Quiet Spaces

I’ve been soaking up all the Clarkson goodness I can lately. Listening to “The Lifegiving Parent” on audio book and completing “The Lifegiving Home” in actual type and page format. Trying to get some guidance on how to build our home culture in this season of parenting.

The chaos is in full swing with our summer break almost complete, and I’ve felt the need to have intentional quiet time for my kids. And, especially, for me. We have a mix of introverts and extroverts, but we all tire of one another at some point. The Clarksons recommend having a small space in our homes that each kid can call their own. A place of retreat and personalization. A solace in the midst of the crazy pace of large family life. Quiet Box Loot

We already have a natural rhythm of “rest time” in the afternoon once lunch is completed. But I’m so tired of screens, guys. Tired of the filth that’s out there. Tired of the fights over which games are wholesome, which shows are worthy of watching. It’s absolutely wearing to keep the cheap pleasures out of our home–a place I so want to be a balm, a refuge, a refreshment.

So, based on the recommendations of the Clarksons, I’ve decided to set aside an hour of our every day for quiet. Each kid has chosen a corner–a space where they can read, rest, write, draw or create. Today we went shopping for their baskets and their choices of fillings. They had a budget, and with a bit of guidance, they picked out whatever they desired.

It was such a joy to see them make their lists and begin to make selections at the store. Blankets, pillows, markers, puzzles, glitter glue, pens, paper, and envelopes.

When we arrived home, they excitedly opened their goodies and began organizing their baskets. Once completed, they anxiously walked to their spaces, and quiet time commenced.

Guys, my kids are crazy full of energy. I had a feeling I would be spending my hour gently coercing each child back to their corners. And while that did happen a bit, they truly soaked up this time! (And I did tell them surprises would appear periodically in the boxes of those who stayed in their spaces). Some made necklaces, others drew pictures, some rested, and others read their library books. I’m sure tomorrow may look different. That’s how training works, right? Ups and downs and bumps along the way. But, oh, how I pray making this a part of our cycle will help create a space of calm and creativity and refreshment for each of our souls.

 

 

 


Your turn! Is it tough for your family to rest? How have you been intentional about creating calm in your daily schedule?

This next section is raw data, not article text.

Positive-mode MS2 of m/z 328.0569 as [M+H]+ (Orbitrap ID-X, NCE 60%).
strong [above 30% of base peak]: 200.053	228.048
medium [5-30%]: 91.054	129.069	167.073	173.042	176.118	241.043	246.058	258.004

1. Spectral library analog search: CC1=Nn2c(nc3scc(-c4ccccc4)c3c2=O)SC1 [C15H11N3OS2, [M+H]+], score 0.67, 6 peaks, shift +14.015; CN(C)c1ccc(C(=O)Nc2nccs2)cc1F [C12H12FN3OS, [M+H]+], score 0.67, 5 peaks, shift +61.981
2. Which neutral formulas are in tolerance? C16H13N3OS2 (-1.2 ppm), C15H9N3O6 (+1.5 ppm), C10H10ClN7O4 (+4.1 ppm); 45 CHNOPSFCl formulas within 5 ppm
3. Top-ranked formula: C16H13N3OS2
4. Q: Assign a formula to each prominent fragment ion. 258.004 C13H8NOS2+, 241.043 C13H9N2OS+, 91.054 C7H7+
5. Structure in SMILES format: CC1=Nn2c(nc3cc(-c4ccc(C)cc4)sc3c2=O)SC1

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You Chose To Homeschool. Now What?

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More and more families in our circle are choosing to homeschool. Woohoo! But with all the excitement comes a lot of, where in the world do we even begin? So many methods, so many great curriculum options, so many co-ops, so very many gurus to follow.

I have not been at this very long, but I’ve learned a few things along the way as I’ve sought to teach our four young kids. Here are some important places to start:

  1. Sit down and write out your vision for homeschooling. Why did you choose to do this? What do you hope to gain? List out several thoughts, then form them into one cohesive sentence. If you work out of a single purpose, you are much less likely to lose your mind on the hard days.
  2. Pick up Cathy Duffy’s 102 Top Picks for Homeschool Curriculum. Start by taking the test to determine what style of homeschooling might be best for your teaching style and your family’s learning style. Browse her recommendations to get an idea of what’s out there.
  3. DON’T PURCHASE ALL YOUR CURRICULUM AT ONCE YOUR FIRST YEAR. Borrow from friends. Check out some options from the library. Try out various methods and curriculum to get a feel of what works best for you. No two families are the same. You don’t want to buy $300 worth of books only to realize it just doesn’t work for you.
  4. Decide how many weeks you want to school and how often you’ll take breaks. Many families plan for 36 weeks of schooling. Some follow public school guidelines for time off, some choose to school for six weeks, then break for one, others school through the year taking short breaks throughout. Look at a calendar, plan out which weeks you’ll focus on schooling, which weeks you’ll take off, and plan to have some flexibility. This allows for illness, spontaneity and unforeseen events.